In terms of benefit, NAA or ReTain alone usually can reduce about 10% pre-harvest fruit drop, while the combination of NAA and ReTain can reduce an additional 10% fruit drop. The yields for NAA- or ReTain-treated apple trees and the combination-treated apple trees are 660 bushels and 720 bushels per acre, respectively, if the yield for untreated control apples is about 600 bushels per acre. For fresh 'Red Delicious' apples, it may increase several hundred dollars per acre if the apple price is around $10 to 14. In addition, yield will increase another 5 to 14% if you harvest them 1 or 2 weeks past the normal harvest date because fruit will increase in weight 5 to 7% per week.

Stimulation of coloring and ripening of apple.  Ethrel can improve fruit color and stimulate ripening for early fresh market if used properly. However, it also can cause severe fruit drop and the fruit can not store too long.  So, a combination of ethrel at 200 to 250 ppm (0.8 to 1 pt per 100 gallons) and NAA at 10 to 20 ppm or ReTain will stimulate fruit ripening, improve fruit color and reduce fruit drop. Use ethrel 1 to 2 weeks before normal picking time. Do not spray ethrel when temperature is higher than 90 oF.

Delaying apple fruit ripening.  ReTain (AVG) can effectively delay apple fruit ripening, thereby extending harvest season. ReTain is applied at 1 pouch (333 grams or 11.7 oz)/100 gallons water 2 to 4 weeks before anticipated harvest. Addition of surfactant such as Silwet L-77, or Regulaid at 0.05 to 0.1% will improve the absorption of ReTain. 

Sunburn.  Sunburn may be a problem for some apple orchards. Sunburn is caused by heat stress and solar radiation. The temperature of the surface of the fruit can be as much as 32°F (18°C) above air temperatures when the fruit is exposed to solar radiation and 14 to 16°F (8 to 9°C) warmer than the shaded side of the fruit. The transpiration or evaporation of water from the apple fruit helps to cool the fruit while it is attached to the tree. Sunburn may happen when the fruit surface reaches 115 to 120 °F (46 to 49 °C). It has been reported in Washington State and Chile that compounds such as Vaporgard, Surround, Raynox, and Sunshield can reduce sunburn, but evaporative cooling (overhead sprinkling) or shading nets are more effective in reducing sunburn than compounds they tested. (Dr. Rongcai Yuan, Virginia Tech Extension Horticulturist).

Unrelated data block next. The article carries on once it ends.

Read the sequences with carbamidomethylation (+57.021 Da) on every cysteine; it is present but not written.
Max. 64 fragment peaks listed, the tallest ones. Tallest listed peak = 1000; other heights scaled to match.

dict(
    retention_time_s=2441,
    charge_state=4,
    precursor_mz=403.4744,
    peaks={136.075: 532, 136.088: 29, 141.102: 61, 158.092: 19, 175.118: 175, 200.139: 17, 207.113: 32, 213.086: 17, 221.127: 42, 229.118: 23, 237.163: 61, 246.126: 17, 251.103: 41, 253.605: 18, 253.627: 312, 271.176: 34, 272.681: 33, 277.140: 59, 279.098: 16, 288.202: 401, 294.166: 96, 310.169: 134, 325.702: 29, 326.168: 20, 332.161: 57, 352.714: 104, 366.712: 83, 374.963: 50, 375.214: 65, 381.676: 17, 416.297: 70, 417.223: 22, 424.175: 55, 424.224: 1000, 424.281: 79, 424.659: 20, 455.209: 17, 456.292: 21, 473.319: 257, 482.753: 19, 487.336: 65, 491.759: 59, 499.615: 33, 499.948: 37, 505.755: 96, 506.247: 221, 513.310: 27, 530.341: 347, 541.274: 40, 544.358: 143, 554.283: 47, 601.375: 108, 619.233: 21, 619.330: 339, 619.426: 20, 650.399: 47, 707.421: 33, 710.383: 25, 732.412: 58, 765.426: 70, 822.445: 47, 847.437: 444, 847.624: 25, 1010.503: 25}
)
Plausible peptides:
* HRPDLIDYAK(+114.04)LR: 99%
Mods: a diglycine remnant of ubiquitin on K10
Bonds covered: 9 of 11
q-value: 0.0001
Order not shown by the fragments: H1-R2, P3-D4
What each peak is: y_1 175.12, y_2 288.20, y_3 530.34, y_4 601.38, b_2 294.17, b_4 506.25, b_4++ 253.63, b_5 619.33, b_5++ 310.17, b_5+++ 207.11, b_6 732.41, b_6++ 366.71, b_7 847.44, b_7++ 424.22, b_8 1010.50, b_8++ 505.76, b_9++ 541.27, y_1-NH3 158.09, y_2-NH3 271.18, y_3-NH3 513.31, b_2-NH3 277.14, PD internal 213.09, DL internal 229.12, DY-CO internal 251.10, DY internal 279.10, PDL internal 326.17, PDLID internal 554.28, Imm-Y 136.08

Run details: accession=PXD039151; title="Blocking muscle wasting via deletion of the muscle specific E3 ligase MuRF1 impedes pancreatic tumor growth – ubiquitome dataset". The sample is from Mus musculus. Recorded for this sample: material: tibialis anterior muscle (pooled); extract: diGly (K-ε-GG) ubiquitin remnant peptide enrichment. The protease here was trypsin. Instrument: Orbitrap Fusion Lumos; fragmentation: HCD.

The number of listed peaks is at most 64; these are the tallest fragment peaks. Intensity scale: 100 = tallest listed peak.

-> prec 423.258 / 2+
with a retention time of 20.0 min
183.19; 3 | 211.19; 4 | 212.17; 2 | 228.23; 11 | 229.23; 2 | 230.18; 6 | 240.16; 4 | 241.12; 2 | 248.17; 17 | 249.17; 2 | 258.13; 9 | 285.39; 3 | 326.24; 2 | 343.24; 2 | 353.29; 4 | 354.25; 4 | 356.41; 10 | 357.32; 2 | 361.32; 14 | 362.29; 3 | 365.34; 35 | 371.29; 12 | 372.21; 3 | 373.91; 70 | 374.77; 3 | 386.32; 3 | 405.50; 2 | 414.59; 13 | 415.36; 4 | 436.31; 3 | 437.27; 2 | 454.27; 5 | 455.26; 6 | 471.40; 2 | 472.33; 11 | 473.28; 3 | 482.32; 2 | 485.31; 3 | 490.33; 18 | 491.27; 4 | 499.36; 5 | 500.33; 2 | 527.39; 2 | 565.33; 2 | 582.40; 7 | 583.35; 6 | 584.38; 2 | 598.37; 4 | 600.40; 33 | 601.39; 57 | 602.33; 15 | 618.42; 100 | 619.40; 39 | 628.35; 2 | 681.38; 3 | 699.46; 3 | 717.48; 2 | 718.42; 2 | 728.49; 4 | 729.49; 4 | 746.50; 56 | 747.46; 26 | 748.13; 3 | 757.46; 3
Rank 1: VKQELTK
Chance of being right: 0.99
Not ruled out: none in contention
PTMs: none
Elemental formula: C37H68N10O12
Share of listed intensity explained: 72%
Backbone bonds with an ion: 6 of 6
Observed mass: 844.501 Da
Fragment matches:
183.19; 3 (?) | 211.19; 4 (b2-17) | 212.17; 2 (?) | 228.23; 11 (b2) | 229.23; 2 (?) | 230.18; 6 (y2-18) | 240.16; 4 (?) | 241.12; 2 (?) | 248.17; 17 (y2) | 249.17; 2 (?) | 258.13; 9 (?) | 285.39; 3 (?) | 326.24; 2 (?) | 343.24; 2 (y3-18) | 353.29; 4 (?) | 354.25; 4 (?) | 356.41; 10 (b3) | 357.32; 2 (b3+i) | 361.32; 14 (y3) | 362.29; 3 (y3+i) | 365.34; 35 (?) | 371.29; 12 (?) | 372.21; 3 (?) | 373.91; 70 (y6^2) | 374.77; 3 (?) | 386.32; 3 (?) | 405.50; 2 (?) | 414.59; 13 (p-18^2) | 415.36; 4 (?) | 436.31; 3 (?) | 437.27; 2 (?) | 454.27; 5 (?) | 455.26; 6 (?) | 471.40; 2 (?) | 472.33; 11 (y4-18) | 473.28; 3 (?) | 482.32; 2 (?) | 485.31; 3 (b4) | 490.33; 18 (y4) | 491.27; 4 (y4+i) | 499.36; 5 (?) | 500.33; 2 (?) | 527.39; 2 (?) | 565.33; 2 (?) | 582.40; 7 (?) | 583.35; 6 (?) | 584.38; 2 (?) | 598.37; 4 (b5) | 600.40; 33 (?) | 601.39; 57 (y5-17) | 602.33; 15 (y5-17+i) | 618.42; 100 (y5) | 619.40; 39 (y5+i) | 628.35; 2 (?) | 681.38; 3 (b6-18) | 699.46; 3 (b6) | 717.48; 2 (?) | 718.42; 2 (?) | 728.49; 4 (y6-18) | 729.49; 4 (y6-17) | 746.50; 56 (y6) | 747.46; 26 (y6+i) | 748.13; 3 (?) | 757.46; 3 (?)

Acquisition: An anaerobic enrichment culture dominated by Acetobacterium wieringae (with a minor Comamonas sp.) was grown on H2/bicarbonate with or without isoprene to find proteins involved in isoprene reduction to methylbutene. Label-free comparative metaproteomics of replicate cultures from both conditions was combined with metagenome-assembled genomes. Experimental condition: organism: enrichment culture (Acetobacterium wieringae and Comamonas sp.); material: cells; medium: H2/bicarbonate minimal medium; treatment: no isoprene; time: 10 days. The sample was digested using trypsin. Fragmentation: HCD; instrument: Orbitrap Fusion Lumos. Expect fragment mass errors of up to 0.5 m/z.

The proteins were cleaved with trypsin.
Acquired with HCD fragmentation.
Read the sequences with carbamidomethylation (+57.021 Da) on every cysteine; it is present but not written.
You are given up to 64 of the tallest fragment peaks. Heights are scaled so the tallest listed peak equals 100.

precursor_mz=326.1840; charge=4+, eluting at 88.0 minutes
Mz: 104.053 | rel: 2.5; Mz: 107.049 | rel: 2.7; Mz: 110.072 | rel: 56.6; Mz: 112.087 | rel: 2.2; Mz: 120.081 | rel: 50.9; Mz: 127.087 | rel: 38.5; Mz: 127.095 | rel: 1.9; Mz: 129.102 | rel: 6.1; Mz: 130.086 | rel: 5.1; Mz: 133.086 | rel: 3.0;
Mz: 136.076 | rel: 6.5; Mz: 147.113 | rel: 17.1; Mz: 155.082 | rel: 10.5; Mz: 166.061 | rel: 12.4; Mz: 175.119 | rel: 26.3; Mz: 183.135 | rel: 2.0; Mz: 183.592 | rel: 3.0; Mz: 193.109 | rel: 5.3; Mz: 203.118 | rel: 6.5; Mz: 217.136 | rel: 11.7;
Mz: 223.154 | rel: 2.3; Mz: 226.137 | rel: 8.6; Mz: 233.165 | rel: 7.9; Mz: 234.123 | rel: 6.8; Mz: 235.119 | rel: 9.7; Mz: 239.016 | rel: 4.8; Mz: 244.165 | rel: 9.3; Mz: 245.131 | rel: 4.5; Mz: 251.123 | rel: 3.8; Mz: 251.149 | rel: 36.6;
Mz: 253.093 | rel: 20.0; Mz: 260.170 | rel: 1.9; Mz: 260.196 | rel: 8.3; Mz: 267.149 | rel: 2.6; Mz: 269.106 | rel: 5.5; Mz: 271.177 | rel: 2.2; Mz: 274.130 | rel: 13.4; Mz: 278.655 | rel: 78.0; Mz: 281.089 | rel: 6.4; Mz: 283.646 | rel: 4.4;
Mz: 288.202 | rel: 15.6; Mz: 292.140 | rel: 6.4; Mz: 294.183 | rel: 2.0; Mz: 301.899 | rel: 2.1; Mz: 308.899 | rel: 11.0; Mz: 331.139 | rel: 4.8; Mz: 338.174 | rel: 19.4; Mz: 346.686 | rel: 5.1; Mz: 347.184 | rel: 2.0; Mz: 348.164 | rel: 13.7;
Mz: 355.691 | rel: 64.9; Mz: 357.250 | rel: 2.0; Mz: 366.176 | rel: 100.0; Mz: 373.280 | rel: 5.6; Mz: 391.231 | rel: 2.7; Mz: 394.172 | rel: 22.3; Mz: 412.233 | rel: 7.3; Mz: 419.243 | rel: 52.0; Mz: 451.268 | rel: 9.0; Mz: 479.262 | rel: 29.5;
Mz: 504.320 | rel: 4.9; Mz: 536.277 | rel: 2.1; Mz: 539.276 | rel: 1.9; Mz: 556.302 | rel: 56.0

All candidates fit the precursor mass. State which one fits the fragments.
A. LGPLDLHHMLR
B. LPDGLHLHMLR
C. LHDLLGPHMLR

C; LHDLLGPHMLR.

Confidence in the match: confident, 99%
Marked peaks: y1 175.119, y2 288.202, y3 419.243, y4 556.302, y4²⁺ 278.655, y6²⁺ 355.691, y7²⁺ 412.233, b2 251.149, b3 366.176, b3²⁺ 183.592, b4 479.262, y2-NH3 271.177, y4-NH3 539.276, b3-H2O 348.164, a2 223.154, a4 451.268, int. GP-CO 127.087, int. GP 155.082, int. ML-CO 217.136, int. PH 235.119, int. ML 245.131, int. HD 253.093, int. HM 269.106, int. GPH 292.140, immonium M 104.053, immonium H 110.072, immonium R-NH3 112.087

Trade and brand names are used only for the purpose of information, and the West Virginia University Extension Service does not guarantee nor warrant the standard of the product, nor does it imply approval of the product to the exclusion of others which may also be suitable. The West Virginia University Extension service assumes no responsibility in the use of hazardous chemicals.

Individuals requesting an accommodation at a meeting because of a disability should contact one of the Extension Specialists at the WVU Kearneysville Tree Fruit Research and Education Center at 304-876-6353 at least five days prior to the event.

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P. O. BOX 609
PHONE:  304-876-6353
FAX:  304-876-6034
WEB:  www.caf.wvu.edu/kearneysville

The West Virginia University Cooperative Extension Service, U.S. Department of Agriculture, West Virginia County